INDIANAPOLIS, Ind. — An Indianapolis woman and her brother found themselves at gunpoint after doing something many people do without thinking, especially this time of year.
They arranged to sell a video game system through an app in an effort to make some extra cash.
Kimberlee Arnold and her brother met a man in the parking lot of the Camby Crossing Shopping Center who was joined by two other men.
"We met them here and we parked," Arnold said. "They came up to our car. We rolled down the window."
They were there to buy a PlayStation 4 that Arnold and her brother decided to sell online by using an app to find a potential buyer.
"We met quite a few people that wanted to buy it, but only one person that wanted to meet close," Arnold said.
Arnold's brother was showing them the gaming system when the men asked them to hand over the PlayStation. Her brother refused to hand it over unless the men gave him cash.
Instead, one of the men pulled out a gun.
"He held it at his chest and pointed at my brother's head and said to hand over the PlayStation and then they took off," Arnold said.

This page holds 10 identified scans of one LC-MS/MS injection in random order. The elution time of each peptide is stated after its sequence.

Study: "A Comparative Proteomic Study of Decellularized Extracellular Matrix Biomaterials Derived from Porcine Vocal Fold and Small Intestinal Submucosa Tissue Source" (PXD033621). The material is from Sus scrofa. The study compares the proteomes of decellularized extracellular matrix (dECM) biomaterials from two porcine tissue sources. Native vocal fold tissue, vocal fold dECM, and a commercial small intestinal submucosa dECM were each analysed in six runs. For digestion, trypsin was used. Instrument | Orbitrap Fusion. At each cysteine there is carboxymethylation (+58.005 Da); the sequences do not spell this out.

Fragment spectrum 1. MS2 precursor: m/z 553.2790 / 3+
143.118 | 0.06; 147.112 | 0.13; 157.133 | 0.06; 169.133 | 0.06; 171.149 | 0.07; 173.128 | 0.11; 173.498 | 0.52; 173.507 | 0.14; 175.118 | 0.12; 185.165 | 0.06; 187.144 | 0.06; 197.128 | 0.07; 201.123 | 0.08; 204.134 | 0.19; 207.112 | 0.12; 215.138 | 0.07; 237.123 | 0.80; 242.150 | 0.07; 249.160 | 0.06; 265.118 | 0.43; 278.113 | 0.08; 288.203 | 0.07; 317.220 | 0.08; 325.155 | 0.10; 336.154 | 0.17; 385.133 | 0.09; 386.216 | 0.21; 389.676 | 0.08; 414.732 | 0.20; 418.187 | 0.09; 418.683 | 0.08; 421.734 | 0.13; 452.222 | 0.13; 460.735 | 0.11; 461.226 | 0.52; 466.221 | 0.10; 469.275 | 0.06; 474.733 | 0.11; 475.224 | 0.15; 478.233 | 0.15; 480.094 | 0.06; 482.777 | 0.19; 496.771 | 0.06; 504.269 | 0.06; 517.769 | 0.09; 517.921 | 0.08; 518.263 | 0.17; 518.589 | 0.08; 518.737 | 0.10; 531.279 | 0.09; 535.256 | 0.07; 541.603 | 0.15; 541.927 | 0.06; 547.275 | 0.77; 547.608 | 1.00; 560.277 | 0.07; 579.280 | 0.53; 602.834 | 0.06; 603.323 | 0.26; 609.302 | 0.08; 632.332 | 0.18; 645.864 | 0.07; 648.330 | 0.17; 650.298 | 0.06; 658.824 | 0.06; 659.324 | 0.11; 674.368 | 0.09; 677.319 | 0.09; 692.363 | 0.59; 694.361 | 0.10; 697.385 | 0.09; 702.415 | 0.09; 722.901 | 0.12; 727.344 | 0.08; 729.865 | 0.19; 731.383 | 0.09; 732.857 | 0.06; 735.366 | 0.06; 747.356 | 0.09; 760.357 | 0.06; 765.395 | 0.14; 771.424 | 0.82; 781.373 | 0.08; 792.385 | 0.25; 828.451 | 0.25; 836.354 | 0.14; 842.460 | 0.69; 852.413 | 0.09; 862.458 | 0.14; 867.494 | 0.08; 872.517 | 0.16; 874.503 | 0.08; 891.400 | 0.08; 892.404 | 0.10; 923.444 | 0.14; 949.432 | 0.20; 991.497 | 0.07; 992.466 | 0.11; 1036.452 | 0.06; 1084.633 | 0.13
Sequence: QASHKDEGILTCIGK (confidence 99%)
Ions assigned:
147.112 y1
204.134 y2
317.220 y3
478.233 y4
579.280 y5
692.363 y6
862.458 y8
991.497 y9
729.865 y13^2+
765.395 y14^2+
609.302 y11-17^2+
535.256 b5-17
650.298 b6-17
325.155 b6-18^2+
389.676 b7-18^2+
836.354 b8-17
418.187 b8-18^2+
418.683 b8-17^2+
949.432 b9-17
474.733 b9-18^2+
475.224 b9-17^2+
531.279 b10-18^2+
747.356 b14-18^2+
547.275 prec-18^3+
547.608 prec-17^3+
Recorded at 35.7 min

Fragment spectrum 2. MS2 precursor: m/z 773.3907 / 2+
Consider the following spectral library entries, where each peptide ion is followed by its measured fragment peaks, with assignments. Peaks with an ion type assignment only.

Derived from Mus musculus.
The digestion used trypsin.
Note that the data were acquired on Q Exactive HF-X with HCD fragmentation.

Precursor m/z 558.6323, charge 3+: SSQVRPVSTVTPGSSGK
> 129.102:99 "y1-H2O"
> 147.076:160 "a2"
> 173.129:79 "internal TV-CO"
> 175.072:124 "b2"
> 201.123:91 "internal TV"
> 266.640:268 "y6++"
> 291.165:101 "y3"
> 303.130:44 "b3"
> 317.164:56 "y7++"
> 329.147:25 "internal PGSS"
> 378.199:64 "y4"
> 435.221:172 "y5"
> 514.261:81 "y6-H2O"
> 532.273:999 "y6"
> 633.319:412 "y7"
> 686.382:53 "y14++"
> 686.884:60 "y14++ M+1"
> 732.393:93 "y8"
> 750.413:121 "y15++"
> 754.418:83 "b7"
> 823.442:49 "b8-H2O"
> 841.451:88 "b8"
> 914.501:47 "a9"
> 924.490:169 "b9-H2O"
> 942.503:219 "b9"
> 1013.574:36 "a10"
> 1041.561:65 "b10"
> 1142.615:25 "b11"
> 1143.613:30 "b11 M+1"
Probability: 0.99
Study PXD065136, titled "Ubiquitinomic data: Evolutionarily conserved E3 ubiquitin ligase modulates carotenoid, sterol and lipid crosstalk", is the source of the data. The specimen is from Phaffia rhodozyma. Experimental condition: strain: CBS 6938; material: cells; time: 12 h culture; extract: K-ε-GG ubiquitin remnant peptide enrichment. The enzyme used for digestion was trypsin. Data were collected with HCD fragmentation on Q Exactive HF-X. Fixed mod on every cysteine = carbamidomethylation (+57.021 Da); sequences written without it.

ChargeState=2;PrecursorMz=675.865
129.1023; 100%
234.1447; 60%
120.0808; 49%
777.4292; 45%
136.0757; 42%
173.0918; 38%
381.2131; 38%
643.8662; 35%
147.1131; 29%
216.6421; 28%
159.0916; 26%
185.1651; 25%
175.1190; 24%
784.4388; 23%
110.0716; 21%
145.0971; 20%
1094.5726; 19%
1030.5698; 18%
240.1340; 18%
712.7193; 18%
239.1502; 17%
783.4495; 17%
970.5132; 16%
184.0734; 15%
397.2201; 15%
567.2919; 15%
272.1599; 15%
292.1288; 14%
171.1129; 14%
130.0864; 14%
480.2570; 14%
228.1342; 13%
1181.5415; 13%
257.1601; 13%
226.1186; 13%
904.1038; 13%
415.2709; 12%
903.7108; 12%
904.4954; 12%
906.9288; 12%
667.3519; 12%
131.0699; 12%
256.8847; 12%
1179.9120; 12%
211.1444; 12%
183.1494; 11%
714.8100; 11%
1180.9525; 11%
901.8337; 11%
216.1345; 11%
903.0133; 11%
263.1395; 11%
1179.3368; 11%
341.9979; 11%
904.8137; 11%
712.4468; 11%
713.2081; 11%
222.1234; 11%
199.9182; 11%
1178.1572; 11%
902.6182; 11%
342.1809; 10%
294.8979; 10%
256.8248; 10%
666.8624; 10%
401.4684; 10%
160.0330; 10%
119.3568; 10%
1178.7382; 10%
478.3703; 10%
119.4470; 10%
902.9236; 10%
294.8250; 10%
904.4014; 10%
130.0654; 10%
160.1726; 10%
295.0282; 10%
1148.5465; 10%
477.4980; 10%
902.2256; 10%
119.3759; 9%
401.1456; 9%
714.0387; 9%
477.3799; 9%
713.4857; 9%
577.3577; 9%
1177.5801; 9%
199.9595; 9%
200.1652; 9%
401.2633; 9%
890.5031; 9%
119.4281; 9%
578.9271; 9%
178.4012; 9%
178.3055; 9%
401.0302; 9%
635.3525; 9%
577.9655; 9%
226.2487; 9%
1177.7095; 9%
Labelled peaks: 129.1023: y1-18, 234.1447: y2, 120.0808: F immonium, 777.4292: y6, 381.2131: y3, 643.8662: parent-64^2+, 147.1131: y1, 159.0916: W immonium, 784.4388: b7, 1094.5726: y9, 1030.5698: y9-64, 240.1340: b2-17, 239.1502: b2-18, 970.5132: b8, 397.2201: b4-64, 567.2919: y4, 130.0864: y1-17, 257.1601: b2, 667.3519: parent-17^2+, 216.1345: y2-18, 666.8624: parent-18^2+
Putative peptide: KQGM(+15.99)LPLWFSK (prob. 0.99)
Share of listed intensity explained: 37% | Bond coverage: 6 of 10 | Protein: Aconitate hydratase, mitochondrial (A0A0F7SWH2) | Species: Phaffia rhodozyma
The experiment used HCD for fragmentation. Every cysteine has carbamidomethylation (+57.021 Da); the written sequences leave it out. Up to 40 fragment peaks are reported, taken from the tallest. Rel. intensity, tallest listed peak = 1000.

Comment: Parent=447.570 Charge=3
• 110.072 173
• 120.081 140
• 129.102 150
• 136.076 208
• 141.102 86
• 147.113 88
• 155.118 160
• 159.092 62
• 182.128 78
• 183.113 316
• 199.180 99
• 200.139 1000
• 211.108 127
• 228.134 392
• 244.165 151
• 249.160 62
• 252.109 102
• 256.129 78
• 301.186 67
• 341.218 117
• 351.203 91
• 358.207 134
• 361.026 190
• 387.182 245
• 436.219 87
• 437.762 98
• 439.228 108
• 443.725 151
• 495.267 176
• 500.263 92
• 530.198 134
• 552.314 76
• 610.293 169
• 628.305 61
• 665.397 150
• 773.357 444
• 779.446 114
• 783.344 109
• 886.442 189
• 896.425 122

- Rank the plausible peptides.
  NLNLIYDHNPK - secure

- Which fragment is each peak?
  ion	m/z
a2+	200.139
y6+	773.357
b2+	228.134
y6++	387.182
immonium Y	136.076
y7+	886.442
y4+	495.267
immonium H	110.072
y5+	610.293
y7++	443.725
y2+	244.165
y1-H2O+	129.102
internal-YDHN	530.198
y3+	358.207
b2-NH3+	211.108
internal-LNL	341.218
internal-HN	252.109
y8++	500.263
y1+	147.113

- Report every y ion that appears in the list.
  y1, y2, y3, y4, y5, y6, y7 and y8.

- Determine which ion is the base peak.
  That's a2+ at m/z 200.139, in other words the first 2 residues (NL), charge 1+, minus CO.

The traumatic robbery came at a bad time. They needed the $200 they hoped to get for the PlayStation.
"I actually needed medicine, and so my brother was going to buy my medicine for me and give my dad some money for bills," Arnold said.
Now Arnold has a message for people trying to make a few extra bucks around the holidays.
"Don't meet someone on apps or letgo apps unless you have a safe place, which I thought this would be a safe place," Arnold said. "You know it's right in the open. Everyone's by us, but apparently it wasn't."
It's a message echoed by the Indianapolis Metropolitan Police Department. A spokeswoman told WRTV they have created safe zones at each police district headquarters where people can go to finalize online sales with 24-hour surveillance and proximity to law enforcement.
Arnold was looking to get rid of a few other belongings, but now she said she will be giving it away.
"I don't think I'm ever going to sell anything again," she said. "I decided I'm going to donate them all to a local church because I don't want to sell. I'm too scared."
She is hoping for justice so that no one else is victimized.
"Hopefully, we find out from the cops. Hopefully, they find them," Arnold said. "I'm just praying that they find them because it could happen to anyone at any time and I don't want it to happen."
This story was originally published by Graham Hunter at WRTV.